4 Steps to Forging Your Character
And Why Character Design is like Blacksmithing
Let’s say you have an idea for a character and just want to draw them immediately, as I often do. Not so fast. There’s a lot more involved in designing a good character. Substance, content and personality come way before you even conjure up a few awesome designs.
I’d liken the character design process to blacksmithing because they both take serious patience and skill to craft, shape and form the desired final creation. I’ve never made a blade, but I’m familiar with the process thanks to several fantasy games and MAN AT ARMS: REFORGED on Youtube. So here’s my four cents on how to forge the blade that is your character design.
1. The Concept: What should your sword do; slay dragons or chop bush?
Early on in The Adventures of Kam Kam project, I was given a mission:
“We have to have the cutest fish.”
I had helped to develop the big, lovable curly-haired head of ‘Kam Kam,’ but now I was granted full reign over her trusty sidekick, GlowJuice the Fish. I didn’t have to think too intensely on what or who this adorable fish was, as that was already determined in a brainstorm session.
Character design at any level should start with brainstorming to define 1) who is this character and 2) what’s their purpose. Sometimes, this process is extremely deep and needs a thorough series of meetings. But for GlowJuice, we quickly determined that we needed a sidekick that was playful, stretchy, could survive space and was the cutest.
Figuring out early on if your character has a short term purpose or an epic role is important in embedding the right dose of personality in your design.
2. References: Gather raw materials.
When building a sword, you need to have the right metals necessary to forge the magnificent blade that you so desire. How does that relate here? I’m glad you asked! — even if you didn’t.
Your references significantly influence what your character is made of. The more references you have, the more ideas you can generate and extract to guide your character’s final aesthetic. I often create a visual/mood board that keeps all my references in a central location and helps guide me instead of having many images scattered all over my desktop.
3. Sketches & Variations: Pound out those blades until your hands fall off!
Your first drawing is rarely your best. So just as the blacksmith strikes and expands the metal with applied heat over and over again, you’ll need to draw and test out different shape languages, poses and overall variations of the character here. Even blacksmiths break blades in the process and have to start over, so don’t get too discouraged if you have to restart or adjust your approach.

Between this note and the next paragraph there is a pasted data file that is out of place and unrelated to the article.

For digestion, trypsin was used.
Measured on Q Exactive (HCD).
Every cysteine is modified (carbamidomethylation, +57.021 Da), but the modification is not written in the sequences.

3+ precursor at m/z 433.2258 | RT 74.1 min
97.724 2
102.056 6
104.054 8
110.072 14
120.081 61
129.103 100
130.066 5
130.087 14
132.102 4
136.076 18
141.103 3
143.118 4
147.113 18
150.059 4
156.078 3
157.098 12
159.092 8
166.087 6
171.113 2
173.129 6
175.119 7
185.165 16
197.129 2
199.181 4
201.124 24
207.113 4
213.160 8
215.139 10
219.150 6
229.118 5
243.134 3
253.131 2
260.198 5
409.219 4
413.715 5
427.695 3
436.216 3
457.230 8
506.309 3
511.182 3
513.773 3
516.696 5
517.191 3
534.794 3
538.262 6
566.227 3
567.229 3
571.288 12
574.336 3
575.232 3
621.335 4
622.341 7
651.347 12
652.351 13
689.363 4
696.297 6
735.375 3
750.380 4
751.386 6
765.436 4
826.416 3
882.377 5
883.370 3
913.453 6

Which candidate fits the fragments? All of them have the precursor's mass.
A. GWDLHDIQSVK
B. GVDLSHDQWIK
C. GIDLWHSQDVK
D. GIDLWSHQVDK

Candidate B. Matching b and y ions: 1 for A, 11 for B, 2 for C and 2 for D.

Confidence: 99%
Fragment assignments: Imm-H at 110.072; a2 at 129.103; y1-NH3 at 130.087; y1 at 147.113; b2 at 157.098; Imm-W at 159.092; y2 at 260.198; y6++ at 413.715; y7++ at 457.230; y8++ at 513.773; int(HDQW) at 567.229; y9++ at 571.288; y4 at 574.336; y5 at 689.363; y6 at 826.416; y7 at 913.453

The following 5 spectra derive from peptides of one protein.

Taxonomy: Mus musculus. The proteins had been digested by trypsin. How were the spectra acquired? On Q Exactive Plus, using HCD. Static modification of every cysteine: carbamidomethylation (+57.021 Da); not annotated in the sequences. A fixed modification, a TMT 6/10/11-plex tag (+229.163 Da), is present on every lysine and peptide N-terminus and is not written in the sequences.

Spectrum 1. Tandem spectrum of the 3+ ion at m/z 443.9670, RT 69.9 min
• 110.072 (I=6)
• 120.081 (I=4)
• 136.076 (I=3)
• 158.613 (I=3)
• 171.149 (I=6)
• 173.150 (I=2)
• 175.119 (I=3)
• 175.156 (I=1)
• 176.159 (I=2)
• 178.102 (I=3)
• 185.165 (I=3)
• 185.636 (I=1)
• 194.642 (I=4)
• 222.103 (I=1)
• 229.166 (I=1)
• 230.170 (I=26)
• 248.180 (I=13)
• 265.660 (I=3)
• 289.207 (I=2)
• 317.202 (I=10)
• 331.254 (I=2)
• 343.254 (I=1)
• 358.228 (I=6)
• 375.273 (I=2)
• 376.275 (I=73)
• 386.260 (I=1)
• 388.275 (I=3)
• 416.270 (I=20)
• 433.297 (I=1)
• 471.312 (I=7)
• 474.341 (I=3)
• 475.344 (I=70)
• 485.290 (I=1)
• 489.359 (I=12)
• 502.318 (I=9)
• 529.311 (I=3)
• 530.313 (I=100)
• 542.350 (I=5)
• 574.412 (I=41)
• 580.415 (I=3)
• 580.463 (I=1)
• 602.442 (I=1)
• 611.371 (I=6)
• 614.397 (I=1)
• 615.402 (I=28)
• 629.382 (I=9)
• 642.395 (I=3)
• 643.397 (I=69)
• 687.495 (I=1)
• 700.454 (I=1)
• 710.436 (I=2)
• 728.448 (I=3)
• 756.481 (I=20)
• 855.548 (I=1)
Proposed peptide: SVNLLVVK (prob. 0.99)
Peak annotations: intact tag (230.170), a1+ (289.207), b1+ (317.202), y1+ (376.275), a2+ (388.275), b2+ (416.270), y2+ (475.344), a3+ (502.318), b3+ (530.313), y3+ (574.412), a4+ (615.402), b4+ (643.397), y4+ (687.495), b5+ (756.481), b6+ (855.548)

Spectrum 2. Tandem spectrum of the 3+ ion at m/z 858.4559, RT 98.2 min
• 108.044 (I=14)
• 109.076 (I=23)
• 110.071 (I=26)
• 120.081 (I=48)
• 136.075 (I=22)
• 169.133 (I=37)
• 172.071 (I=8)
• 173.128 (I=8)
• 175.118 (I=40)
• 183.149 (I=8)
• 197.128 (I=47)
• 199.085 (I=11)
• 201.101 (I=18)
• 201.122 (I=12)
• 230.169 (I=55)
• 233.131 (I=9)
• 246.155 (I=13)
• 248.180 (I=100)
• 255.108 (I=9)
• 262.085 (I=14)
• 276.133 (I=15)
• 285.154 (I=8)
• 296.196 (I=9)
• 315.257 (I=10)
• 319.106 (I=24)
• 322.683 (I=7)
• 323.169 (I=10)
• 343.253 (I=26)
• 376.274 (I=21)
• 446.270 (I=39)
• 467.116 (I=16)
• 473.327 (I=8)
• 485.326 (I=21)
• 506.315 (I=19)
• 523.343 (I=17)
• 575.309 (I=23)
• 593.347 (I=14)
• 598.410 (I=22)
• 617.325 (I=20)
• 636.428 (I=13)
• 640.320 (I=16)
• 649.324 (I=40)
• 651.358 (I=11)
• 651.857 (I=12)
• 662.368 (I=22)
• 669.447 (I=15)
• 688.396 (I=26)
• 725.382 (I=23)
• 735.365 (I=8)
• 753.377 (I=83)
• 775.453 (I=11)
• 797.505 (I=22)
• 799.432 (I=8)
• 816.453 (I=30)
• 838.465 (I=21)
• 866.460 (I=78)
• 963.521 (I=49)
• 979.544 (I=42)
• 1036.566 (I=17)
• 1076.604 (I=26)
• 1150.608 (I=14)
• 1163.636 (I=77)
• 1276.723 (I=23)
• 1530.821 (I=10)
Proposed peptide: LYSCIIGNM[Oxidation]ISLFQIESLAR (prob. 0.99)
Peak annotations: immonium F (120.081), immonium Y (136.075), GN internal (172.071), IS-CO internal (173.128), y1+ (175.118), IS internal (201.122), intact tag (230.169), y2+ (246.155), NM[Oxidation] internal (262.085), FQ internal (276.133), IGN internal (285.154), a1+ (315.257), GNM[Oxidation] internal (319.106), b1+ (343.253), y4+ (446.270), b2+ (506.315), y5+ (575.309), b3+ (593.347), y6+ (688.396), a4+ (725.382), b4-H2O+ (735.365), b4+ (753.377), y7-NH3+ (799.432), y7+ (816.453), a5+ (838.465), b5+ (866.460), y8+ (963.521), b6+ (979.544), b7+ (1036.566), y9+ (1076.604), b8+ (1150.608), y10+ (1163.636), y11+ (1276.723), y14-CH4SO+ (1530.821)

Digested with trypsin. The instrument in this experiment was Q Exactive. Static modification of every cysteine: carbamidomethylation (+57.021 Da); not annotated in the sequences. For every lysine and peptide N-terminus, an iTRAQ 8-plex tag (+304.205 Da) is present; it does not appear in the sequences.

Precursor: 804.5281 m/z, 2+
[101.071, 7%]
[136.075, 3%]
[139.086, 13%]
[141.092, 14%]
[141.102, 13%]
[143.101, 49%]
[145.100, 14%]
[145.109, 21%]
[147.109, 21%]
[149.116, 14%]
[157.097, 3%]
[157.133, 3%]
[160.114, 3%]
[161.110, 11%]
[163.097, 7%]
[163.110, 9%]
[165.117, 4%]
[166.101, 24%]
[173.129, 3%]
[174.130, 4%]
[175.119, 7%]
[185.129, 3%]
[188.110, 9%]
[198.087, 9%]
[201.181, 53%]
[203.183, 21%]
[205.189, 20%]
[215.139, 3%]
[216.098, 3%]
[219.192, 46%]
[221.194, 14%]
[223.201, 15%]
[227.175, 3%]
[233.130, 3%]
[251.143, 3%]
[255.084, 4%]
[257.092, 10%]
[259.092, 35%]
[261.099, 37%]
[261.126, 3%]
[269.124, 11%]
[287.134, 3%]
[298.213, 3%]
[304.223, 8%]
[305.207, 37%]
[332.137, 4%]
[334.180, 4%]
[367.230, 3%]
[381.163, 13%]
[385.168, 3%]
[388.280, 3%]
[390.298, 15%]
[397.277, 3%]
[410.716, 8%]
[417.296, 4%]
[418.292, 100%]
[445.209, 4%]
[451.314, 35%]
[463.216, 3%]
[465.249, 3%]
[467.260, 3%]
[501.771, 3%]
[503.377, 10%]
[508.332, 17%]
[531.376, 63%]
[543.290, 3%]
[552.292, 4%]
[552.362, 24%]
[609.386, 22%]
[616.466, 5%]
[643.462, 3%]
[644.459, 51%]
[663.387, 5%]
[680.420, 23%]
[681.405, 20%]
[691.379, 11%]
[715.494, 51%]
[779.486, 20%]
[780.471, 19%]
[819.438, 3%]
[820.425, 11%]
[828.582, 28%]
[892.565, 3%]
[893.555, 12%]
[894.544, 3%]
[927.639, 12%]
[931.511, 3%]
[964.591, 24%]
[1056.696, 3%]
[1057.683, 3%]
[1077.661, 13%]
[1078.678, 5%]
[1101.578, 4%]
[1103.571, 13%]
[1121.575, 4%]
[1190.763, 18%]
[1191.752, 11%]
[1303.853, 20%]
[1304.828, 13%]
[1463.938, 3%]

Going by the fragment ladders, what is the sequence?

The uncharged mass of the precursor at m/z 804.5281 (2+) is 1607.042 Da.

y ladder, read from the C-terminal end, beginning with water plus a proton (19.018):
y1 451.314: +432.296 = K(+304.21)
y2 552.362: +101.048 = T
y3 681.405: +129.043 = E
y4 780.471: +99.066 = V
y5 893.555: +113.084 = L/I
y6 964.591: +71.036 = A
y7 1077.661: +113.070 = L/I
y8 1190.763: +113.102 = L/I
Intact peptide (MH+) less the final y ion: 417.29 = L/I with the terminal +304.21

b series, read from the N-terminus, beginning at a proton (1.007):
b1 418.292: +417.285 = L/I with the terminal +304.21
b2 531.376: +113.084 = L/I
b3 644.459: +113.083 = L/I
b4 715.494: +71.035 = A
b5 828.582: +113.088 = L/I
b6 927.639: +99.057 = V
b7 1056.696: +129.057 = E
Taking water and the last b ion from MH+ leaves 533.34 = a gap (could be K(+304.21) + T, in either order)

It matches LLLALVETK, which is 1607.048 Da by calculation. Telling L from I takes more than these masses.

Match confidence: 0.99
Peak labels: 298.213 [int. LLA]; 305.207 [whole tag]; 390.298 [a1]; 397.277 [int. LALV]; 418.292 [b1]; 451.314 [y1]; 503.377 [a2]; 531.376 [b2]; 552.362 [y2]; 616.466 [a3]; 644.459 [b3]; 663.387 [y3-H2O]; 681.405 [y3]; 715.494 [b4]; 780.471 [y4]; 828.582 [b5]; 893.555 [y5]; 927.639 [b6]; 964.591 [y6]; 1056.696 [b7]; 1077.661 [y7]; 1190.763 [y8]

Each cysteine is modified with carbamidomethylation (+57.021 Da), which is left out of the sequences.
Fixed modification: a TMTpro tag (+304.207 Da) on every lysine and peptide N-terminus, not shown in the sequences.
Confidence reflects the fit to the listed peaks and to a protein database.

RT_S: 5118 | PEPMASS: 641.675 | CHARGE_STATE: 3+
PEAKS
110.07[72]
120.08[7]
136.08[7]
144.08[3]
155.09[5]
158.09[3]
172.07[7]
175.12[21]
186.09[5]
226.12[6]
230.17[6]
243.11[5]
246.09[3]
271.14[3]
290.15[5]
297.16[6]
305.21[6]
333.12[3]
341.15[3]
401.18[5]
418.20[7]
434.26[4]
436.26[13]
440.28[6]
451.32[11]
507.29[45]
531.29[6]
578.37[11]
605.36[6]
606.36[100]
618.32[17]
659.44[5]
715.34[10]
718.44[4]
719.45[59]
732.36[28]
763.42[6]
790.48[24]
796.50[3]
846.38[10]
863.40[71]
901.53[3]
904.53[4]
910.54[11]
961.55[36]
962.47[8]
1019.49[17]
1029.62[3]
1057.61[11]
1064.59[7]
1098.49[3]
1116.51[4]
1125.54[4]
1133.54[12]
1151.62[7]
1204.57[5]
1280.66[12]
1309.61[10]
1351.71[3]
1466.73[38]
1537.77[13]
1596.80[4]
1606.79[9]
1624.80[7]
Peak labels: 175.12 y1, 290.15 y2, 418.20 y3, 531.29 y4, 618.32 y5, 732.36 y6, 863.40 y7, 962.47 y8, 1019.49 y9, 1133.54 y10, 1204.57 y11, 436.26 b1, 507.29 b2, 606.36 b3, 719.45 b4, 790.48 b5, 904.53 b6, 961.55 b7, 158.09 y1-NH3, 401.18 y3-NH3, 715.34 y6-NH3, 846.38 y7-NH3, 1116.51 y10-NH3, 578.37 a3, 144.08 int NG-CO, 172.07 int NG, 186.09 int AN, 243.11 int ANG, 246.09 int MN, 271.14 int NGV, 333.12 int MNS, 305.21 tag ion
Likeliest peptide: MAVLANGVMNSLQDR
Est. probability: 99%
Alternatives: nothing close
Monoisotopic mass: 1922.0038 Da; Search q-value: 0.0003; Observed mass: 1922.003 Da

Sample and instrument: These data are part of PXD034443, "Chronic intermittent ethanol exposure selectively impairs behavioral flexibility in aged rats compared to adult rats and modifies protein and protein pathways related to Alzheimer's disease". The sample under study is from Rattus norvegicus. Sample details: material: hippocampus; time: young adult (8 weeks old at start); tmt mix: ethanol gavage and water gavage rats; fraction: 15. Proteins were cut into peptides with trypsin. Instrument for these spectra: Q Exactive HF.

It was only after several drafts of GlowJuice that I decided to use a ball for his overall shape language, which in the end, turned out to be exactly what I needed (circles and curves often communicate soft, cute and more feminine qualities, thereby helping me to produce “the cutest fish”). So be cognizant of your design choices. Get strategic about them.
Quick tip: doing silhouettes also help to derive some unique shape language so try them out as well!
4. Render: Refine and sharpen that pristine blade!
Now, you’ve got your 10-foot tall double-edged buster blade ready to sever the head of any dragon brave enough to breathe in their own lair. The only thing is, it’s a blunt tang, with no handle for grip and it’s not really attractive. So you need a whetstone to sharpen/clean your blade, a golden handle and an engraving that says something valiant and terrifying in Latin like capite obtruncato.
All I’m sayin’ is, your character needs a few more things to be complete. A line clean up, vibrant colors and a polish can make that render gorgeous. Just as you approached your sketches with variation, it’s good to test several color combinations before you settle on one color set. Afterwards, figure out your render style. This could be cel-shaded, painterly or anything you find appealing and suitable. So, always make sure to clean up, color and polish for that #davincifinish.
This was contributed by Patrick Meikle. He is pretty passionate about character design. So give a👏 👏 if you’re thinking about this stuff, and share it with others who do too.
Patrick is a character designer and animator at ListenMi, an animation preproduction and design studio for culture based content. Find more of his work on his instagram page @patrick_meikle , ListenMi’s instagram @listenmi and ListenMi.com.